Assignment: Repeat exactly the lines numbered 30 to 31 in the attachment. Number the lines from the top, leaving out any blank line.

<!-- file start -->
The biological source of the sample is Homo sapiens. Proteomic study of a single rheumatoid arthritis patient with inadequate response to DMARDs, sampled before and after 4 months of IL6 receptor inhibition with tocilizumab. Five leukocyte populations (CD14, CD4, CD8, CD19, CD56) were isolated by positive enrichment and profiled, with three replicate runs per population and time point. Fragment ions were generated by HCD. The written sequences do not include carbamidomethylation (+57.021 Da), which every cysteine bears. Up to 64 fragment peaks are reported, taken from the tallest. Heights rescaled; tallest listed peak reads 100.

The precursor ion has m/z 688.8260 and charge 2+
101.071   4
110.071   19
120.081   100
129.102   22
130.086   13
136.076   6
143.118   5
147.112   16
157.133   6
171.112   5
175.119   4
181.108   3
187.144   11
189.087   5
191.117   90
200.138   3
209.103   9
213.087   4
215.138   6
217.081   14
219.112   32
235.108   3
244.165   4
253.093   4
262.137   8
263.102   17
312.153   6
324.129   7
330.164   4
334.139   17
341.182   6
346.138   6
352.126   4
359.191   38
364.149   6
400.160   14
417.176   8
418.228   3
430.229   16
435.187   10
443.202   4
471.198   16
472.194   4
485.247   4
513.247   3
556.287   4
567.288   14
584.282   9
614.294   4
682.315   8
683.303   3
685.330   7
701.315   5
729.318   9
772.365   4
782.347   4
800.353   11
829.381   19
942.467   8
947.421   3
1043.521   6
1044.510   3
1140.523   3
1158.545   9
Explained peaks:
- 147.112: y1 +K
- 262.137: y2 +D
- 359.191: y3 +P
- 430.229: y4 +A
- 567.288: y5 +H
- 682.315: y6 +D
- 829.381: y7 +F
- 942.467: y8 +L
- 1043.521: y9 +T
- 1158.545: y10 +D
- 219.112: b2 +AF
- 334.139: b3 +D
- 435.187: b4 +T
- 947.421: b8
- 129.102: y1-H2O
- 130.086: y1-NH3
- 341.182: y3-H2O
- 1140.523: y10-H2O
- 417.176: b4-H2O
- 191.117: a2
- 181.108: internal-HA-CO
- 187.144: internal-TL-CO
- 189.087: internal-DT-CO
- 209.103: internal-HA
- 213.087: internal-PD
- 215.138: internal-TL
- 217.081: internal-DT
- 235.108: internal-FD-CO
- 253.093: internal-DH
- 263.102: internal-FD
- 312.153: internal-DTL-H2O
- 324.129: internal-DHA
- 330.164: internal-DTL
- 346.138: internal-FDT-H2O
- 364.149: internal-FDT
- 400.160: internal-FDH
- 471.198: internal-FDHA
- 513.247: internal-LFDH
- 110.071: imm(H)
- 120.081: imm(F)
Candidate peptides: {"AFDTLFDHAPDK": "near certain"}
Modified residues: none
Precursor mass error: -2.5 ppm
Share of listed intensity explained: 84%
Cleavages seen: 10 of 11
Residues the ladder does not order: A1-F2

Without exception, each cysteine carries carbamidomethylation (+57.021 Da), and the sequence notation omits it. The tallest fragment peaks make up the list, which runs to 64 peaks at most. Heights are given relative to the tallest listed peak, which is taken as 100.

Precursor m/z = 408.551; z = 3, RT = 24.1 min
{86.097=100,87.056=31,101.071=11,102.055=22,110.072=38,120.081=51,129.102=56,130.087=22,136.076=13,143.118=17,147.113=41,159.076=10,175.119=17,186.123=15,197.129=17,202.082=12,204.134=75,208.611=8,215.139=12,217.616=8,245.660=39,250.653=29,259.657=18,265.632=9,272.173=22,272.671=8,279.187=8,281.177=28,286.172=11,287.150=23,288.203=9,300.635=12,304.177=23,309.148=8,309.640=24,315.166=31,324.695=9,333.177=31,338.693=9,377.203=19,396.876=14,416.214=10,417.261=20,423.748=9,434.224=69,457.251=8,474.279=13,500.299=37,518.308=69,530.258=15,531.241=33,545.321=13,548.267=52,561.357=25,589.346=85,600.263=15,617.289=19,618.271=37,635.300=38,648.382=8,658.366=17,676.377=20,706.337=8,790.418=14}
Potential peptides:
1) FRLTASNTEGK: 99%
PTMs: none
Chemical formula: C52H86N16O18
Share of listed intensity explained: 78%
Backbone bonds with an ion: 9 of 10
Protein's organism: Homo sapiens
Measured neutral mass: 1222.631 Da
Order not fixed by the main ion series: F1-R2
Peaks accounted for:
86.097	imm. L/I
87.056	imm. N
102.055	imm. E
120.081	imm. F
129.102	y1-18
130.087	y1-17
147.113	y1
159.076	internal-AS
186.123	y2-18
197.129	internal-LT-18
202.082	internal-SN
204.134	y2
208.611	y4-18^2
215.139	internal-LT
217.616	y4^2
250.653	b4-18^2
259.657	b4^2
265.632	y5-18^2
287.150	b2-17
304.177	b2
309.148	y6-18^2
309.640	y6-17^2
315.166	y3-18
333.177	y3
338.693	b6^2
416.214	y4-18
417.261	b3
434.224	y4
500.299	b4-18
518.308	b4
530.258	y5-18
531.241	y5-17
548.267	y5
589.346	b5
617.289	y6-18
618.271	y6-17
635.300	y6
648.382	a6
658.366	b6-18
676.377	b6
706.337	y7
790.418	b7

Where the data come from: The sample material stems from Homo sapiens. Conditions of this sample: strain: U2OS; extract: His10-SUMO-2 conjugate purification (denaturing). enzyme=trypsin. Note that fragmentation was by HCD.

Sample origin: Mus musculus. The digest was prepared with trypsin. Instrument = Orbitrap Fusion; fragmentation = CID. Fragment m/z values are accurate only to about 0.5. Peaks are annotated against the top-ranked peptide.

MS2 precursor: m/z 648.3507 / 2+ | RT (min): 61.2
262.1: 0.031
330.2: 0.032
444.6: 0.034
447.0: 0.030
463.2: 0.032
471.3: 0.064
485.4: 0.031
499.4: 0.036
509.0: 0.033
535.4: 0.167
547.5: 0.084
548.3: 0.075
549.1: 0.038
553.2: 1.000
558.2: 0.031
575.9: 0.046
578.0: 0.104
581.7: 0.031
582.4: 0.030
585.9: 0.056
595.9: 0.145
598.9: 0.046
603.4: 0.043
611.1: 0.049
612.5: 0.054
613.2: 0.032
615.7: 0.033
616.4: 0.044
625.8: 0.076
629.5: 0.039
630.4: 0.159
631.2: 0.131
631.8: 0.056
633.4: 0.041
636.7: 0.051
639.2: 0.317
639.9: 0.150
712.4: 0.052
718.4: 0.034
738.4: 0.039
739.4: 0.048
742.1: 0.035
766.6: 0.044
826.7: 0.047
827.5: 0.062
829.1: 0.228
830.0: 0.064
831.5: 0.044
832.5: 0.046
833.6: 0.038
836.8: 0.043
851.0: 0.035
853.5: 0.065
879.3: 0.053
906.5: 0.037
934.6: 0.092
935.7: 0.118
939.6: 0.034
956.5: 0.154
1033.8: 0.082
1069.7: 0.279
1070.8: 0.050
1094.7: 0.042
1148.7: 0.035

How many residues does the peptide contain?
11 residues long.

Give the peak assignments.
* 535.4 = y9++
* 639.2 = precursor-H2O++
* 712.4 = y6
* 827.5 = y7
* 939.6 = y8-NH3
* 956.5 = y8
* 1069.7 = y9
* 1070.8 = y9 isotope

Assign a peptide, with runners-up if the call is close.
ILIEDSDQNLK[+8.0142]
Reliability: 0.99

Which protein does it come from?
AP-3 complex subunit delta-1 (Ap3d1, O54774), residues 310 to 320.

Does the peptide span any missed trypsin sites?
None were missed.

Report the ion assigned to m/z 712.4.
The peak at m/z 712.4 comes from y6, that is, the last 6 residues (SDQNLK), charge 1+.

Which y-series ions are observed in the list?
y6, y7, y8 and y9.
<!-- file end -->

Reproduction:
324.129   7
330.164   4